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adopted appears attempt attended authority become blood capital capital punishments cause circumstances committed common condemned consequence considered convicted crimes criminal danger death Discharged edit effect England equal escape established evidence evil example execution experience fact fear force frequent give given greater guilty hand hope human increase inflicted instance judge jury justice kind labour laws legislator legislature less liberty lives look magistrate manner means ment mind moral murder nature necessary never object observed occasion offences opinion Page pardon penal laws penalties persons prevent principles prison produce proportion punishment punishment of death Quakers reason received reform respect robbed robbery seems sentence severity society statutes stealing suffer supposed taken terror theft thing Thoughts tion transportation whole writer
Side 282 - Whoever sheds the blood of man, by man shall his blood be shed; for God made man in his own image.
Side 122 - Wilt thou then not be afraid of the power ? Do that which is good, and thou shalt have praise of the same. For he is a minister of God to thee for good. But if thou do that which is evil, be afraid ; for he beareth not the sword in vain: for he is the minister of God, a revenger to execute wrath upon him that doeth evil.
Side 5 - Whatever may be urged by casuists or politicians, the greater part of mankind, as they can never think that to pick the pocket and to pierce the heart is equally criminal, will scarcely believe that two malefactors so different in guilt can be justly doomed to the same punishment...
Side 73 - So dreadful a list, instead of diminishing, increases the number of offenders. The injured, through compassion, will often forbear to prosecute: juries, through compassion, will sometimes forget their oaths, and either acquit the guilty or mitigate the nature of the offence : and judges, through compassion, will respite one half of the convicts, and recommend them to the royal mercy.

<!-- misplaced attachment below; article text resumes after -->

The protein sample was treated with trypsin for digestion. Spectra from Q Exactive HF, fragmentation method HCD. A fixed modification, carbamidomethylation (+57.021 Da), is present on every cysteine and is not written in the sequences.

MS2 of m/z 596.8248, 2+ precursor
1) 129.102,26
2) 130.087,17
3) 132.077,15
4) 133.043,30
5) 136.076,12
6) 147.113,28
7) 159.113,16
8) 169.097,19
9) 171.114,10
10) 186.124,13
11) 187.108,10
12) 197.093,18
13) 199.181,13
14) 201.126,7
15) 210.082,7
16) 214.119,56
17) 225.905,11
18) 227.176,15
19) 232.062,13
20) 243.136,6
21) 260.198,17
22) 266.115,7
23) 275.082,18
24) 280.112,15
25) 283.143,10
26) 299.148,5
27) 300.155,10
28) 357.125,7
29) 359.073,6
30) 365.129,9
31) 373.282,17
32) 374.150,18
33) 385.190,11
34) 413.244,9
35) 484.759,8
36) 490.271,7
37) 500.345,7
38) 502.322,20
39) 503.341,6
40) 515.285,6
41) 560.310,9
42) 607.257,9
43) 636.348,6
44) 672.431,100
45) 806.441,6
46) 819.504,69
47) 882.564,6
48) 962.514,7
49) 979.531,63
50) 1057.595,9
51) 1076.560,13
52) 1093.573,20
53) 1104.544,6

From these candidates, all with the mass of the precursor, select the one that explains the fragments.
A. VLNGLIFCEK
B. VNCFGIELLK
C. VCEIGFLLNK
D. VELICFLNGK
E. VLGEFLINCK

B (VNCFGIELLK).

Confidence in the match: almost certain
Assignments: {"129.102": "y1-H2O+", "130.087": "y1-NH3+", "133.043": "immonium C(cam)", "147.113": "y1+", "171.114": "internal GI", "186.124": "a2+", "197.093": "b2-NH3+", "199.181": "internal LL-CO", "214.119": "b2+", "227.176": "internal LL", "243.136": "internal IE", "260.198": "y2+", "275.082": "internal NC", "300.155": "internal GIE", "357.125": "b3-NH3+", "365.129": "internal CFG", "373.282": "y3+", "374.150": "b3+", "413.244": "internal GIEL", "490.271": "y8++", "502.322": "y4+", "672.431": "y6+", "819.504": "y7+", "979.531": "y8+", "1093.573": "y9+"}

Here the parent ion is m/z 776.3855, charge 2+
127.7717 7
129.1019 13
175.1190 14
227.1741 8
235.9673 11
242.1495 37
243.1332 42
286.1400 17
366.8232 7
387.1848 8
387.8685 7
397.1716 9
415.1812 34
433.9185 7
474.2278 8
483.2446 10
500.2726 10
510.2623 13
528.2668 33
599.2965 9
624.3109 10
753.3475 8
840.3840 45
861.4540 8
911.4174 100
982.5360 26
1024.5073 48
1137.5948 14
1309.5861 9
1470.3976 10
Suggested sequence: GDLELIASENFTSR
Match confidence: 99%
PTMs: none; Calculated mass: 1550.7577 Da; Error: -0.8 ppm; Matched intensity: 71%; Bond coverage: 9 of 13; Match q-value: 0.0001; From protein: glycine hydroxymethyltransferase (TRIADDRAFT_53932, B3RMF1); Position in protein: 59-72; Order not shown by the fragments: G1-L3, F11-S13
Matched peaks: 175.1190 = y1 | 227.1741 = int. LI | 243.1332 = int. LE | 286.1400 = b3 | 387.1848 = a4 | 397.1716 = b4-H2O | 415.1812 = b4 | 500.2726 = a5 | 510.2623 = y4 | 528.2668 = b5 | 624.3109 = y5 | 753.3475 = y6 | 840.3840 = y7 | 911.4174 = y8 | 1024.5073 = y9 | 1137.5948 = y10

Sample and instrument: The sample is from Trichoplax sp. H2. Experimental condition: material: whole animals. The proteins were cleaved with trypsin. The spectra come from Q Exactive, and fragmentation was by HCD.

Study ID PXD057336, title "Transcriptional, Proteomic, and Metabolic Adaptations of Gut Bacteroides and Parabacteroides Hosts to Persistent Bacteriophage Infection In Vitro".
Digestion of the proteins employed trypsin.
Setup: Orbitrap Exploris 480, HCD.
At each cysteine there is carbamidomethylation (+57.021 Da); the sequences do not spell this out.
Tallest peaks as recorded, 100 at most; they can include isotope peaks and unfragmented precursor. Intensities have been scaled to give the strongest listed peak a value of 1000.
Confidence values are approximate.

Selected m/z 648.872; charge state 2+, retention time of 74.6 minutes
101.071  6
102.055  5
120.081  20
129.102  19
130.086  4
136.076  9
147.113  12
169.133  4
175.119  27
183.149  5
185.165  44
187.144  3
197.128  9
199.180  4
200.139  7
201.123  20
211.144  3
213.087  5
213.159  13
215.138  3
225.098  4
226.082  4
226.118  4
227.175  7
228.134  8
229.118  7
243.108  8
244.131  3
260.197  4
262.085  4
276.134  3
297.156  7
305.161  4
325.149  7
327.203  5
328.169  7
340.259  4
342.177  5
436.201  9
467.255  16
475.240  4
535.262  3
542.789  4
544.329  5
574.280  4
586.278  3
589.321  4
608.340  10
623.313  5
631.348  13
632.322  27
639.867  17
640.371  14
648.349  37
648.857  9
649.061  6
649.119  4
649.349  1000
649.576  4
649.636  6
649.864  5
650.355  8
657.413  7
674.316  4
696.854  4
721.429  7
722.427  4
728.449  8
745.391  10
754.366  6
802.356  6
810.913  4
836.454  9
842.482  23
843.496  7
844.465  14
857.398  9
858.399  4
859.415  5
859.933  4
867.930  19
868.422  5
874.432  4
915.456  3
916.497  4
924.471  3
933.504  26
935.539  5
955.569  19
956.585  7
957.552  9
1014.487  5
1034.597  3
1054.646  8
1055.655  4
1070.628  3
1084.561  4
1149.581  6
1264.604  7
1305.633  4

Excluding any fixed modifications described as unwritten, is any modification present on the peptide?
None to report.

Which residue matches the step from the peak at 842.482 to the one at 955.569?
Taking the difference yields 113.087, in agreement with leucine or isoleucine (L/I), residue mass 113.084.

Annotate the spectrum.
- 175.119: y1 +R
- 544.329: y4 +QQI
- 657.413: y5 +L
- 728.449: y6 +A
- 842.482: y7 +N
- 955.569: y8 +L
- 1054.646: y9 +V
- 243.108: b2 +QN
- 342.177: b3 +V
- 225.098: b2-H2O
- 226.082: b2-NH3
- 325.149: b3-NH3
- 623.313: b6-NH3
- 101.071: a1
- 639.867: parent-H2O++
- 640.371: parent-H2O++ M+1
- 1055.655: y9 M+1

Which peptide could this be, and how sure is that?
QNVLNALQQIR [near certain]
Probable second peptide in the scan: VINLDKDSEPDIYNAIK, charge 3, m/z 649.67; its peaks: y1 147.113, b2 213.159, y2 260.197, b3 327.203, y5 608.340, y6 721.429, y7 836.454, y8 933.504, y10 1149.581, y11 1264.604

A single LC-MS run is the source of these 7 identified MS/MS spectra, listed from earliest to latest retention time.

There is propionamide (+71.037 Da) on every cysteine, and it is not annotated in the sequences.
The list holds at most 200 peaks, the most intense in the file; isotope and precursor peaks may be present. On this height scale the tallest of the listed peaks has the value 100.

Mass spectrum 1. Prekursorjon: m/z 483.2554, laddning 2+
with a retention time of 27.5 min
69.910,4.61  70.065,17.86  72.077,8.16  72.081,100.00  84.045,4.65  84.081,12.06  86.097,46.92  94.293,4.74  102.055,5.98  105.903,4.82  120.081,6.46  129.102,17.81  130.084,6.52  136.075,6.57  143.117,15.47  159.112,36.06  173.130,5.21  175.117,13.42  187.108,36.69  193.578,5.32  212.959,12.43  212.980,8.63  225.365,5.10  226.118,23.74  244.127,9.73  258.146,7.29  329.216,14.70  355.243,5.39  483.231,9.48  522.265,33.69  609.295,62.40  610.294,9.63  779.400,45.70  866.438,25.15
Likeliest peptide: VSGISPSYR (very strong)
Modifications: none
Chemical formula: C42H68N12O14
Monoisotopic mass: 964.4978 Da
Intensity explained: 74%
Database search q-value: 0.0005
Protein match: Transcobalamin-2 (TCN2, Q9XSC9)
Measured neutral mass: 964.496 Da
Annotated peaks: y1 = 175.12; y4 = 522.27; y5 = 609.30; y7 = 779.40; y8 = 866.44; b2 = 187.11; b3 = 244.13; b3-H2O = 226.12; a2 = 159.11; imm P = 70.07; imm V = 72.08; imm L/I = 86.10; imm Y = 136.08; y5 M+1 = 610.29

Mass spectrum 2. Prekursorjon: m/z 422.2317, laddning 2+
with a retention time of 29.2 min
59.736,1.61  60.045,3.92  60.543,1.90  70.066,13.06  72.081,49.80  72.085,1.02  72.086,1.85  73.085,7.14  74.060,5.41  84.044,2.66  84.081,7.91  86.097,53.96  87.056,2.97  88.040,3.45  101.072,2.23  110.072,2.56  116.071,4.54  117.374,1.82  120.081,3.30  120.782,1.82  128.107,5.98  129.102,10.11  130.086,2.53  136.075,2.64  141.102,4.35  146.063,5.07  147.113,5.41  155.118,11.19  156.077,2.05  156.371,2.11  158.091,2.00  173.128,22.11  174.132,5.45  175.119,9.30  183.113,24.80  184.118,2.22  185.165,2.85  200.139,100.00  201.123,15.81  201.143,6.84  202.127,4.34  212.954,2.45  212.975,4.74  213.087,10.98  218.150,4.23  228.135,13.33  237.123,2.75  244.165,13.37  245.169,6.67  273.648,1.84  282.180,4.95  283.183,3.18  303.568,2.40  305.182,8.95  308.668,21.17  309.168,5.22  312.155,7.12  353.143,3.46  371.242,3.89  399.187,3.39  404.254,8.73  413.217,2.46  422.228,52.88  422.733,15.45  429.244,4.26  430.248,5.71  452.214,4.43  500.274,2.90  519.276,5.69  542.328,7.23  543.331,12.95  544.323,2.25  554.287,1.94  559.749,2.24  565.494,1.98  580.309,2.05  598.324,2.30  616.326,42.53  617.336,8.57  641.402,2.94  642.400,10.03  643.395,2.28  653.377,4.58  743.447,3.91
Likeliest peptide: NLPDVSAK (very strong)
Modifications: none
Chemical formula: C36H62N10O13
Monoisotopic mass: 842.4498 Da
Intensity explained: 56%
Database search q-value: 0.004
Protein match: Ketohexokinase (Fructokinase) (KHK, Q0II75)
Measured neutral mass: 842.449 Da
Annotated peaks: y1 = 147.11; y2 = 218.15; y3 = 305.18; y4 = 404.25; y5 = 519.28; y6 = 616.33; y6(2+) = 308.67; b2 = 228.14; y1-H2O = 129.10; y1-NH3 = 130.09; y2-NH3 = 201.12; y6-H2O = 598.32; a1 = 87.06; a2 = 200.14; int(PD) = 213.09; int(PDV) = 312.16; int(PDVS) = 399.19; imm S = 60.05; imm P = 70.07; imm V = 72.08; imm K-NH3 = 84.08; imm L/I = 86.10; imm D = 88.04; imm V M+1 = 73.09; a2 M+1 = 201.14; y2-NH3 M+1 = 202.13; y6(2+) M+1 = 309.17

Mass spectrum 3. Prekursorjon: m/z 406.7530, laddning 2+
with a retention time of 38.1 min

Side 54 - For if you suffer your people to be ill educated, and their manners to be corrupted from their infancy, and then punish them for those crimes to which their first education disposed them, what else is to be concluded from this, but that you first make thieves and then punish them...
Side 122 - ... for he is the minister of God to thee for good. But if thou do that which is evil, be afraid ; for he beareth not the sword in vain. For he is a minister of God, a revenger to execute wrath upon him that doeth evil. Wherefore ye must needs be subject, not only for wrath, but also for conscience sake.
Side 99 - In vain, these dangers past, your doors you close, And hope the balmy blessings of repose: Cruel with guilt, and daring with despair, The midnight murd'rer bursts the faithless bar; Invades the sacred hour of silent rest, And leaves, unseen, a dagger in your breast.
Side 25 - ... the laws, which are intended to moderate the ferocity of mankind, should not increase it by examples of barbarity, the more horrible as this punishment is usually attended with formal pageantry. Is it not absurd, that the laws, which detest and punish homicide, should, in order to prevent murder, publicly commit murder themselves?